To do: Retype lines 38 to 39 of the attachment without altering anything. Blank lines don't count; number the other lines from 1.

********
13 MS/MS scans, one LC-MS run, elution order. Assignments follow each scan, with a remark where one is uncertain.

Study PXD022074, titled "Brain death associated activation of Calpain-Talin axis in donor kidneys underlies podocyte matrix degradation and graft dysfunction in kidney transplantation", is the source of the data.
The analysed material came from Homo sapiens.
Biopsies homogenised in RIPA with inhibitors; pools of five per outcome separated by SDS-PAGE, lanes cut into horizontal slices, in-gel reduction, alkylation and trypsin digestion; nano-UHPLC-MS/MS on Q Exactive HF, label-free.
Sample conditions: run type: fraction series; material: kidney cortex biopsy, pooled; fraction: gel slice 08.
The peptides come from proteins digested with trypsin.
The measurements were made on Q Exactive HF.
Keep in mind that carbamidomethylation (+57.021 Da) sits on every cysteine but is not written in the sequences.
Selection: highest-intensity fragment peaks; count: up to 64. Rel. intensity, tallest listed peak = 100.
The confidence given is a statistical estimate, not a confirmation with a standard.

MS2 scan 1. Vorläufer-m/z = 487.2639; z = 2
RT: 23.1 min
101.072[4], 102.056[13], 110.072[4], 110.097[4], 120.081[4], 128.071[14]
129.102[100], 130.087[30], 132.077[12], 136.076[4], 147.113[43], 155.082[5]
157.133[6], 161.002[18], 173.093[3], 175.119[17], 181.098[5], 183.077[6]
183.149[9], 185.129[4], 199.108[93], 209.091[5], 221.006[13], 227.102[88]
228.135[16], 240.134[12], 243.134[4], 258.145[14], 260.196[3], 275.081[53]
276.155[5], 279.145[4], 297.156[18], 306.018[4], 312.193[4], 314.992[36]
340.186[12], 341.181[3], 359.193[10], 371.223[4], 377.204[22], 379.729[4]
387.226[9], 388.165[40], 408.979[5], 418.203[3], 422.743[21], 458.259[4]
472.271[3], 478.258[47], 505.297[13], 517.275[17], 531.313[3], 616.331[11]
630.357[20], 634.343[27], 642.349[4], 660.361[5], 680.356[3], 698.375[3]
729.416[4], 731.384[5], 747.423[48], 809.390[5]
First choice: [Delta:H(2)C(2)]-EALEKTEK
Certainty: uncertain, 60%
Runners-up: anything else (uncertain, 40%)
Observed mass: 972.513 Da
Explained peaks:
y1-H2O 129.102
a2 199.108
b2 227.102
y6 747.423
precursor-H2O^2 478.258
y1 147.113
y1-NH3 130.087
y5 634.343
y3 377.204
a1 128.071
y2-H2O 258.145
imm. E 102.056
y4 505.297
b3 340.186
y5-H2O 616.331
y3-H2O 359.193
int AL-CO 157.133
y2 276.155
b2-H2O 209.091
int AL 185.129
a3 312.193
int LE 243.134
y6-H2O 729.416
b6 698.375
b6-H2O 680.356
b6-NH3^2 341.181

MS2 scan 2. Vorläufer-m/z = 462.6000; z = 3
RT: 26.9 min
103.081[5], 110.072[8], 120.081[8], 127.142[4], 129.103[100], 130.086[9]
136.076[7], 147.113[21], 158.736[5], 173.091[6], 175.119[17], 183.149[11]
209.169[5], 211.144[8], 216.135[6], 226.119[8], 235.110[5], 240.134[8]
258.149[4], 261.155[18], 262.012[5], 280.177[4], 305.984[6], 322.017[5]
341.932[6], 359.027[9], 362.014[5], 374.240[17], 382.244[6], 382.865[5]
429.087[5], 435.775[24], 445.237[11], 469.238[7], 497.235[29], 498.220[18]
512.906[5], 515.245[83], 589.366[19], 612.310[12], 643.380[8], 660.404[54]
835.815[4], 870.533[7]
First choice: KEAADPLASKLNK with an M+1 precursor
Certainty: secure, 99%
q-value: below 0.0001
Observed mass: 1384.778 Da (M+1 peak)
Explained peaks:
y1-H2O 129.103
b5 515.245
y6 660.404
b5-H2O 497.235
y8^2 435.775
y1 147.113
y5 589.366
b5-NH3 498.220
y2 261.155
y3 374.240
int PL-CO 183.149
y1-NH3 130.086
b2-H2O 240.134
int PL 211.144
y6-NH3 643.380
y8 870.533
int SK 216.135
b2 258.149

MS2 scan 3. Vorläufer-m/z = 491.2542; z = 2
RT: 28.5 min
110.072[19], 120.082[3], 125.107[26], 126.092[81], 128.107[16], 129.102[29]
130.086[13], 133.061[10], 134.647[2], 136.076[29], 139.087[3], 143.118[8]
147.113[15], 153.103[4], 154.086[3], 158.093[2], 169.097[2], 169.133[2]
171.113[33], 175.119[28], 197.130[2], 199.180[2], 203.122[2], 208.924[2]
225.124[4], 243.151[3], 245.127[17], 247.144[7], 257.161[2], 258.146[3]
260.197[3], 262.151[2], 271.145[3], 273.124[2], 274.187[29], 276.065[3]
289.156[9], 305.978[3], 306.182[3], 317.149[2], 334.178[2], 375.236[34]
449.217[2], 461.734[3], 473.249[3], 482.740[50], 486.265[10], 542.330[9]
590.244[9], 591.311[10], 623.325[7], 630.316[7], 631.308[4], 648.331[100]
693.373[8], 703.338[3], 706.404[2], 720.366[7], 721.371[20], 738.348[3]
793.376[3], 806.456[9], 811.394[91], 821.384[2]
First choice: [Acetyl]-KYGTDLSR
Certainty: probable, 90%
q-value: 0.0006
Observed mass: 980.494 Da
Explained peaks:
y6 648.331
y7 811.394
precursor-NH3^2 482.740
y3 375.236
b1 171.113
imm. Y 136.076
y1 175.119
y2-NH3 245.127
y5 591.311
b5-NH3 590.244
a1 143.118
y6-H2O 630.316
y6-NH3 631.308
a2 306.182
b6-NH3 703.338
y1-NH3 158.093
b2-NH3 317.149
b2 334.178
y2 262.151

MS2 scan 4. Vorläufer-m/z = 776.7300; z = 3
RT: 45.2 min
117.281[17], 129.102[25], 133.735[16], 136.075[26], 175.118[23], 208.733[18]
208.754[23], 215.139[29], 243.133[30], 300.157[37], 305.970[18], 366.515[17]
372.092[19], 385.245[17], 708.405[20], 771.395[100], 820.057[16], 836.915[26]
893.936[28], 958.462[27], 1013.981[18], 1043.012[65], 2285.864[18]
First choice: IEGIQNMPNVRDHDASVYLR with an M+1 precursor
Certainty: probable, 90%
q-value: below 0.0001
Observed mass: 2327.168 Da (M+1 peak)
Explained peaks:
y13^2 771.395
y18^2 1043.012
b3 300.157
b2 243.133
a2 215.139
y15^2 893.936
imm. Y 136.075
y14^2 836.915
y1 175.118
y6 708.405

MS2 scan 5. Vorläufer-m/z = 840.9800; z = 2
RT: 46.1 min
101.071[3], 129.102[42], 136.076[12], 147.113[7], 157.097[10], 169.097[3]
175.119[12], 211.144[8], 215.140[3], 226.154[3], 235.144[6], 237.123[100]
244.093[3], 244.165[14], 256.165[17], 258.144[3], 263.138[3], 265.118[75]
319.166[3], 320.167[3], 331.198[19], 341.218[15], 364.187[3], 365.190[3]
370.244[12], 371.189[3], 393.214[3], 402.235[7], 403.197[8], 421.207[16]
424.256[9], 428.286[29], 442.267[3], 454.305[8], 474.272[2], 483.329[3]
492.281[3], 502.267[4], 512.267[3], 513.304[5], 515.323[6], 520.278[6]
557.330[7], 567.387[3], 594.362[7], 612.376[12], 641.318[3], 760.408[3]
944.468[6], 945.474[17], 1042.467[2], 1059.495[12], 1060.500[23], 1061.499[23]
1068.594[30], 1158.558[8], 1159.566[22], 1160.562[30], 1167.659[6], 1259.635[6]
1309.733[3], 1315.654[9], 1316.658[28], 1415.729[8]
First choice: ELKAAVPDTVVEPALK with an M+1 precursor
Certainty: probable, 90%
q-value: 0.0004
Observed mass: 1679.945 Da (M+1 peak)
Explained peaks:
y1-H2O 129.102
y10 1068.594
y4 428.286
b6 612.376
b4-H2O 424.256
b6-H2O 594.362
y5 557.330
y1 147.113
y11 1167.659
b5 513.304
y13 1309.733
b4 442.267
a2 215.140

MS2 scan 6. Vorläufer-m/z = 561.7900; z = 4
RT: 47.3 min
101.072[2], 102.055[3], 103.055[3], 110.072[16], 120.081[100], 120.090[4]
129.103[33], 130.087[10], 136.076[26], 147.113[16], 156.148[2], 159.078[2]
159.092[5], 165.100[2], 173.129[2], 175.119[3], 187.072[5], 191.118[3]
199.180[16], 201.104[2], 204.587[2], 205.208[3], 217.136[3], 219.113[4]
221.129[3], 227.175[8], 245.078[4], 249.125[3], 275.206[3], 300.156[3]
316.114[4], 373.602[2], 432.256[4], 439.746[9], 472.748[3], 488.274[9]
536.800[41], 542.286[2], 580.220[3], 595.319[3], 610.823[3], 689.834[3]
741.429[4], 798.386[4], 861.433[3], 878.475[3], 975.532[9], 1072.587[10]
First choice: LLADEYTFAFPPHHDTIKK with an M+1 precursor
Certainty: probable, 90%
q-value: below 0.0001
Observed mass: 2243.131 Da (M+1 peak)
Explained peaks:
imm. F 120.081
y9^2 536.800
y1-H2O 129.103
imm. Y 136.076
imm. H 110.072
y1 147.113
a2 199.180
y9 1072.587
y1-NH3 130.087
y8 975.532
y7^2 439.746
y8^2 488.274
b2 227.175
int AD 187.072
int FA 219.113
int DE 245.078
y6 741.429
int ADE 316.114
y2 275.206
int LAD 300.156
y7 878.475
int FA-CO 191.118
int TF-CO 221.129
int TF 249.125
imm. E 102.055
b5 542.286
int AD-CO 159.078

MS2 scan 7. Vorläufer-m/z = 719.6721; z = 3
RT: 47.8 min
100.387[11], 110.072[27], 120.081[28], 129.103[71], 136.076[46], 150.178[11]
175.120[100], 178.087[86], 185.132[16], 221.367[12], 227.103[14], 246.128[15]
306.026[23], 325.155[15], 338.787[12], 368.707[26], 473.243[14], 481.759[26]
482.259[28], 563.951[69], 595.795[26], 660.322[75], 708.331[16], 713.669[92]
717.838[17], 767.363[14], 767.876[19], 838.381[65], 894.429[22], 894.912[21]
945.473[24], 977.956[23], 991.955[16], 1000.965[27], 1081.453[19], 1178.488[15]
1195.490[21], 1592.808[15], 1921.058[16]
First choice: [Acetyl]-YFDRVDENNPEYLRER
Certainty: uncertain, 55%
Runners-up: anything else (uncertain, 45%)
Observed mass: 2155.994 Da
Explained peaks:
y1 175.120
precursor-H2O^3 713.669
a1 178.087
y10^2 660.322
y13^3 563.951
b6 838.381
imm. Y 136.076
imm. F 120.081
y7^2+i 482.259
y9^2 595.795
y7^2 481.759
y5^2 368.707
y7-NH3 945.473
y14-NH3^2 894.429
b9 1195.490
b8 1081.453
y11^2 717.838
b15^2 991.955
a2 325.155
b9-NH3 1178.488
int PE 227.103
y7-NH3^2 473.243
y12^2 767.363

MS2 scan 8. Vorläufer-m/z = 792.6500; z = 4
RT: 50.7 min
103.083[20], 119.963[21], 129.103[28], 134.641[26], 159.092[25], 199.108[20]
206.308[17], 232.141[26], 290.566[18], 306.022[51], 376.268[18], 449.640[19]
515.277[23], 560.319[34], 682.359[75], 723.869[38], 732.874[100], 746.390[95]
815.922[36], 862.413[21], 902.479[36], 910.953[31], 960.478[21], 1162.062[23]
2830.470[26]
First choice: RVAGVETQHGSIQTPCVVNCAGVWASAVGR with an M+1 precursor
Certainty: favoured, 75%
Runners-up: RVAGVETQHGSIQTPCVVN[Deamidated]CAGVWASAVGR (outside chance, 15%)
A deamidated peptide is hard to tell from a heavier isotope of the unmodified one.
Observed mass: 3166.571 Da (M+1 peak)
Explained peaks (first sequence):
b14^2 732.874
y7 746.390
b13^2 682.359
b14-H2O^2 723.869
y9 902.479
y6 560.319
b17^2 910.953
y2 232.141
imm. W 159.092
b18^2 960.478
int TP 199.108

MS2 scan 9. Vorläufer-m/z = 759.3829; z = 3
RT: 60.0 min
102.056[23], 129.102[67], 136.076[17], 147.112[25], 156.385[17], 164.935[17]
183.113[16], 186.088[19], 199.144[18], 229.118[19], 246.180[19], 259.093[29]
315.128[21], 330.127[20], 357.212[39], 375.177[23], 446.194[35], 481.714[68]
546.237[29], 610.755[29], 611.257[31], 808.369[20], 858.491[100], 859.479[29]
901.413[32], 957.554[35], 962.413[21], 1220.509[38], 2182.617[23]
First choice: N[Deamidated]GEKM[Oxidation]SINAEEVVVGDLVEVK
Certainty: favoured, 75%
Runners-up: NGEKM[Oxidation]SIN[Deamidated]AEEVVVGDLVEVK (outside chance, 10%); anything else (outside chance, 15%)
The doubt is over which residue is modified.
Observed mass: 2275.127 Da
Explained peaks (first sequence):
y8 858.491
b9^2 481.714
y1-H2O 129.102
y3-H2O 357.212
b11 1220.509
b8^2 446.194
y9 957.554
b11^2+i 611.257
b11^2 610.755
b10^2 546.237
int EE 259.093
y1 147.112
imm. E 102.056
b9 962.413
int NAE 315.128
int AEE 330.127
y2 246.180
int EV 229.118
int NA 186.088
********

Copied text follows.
a1 128.071
y2-H2O 258.145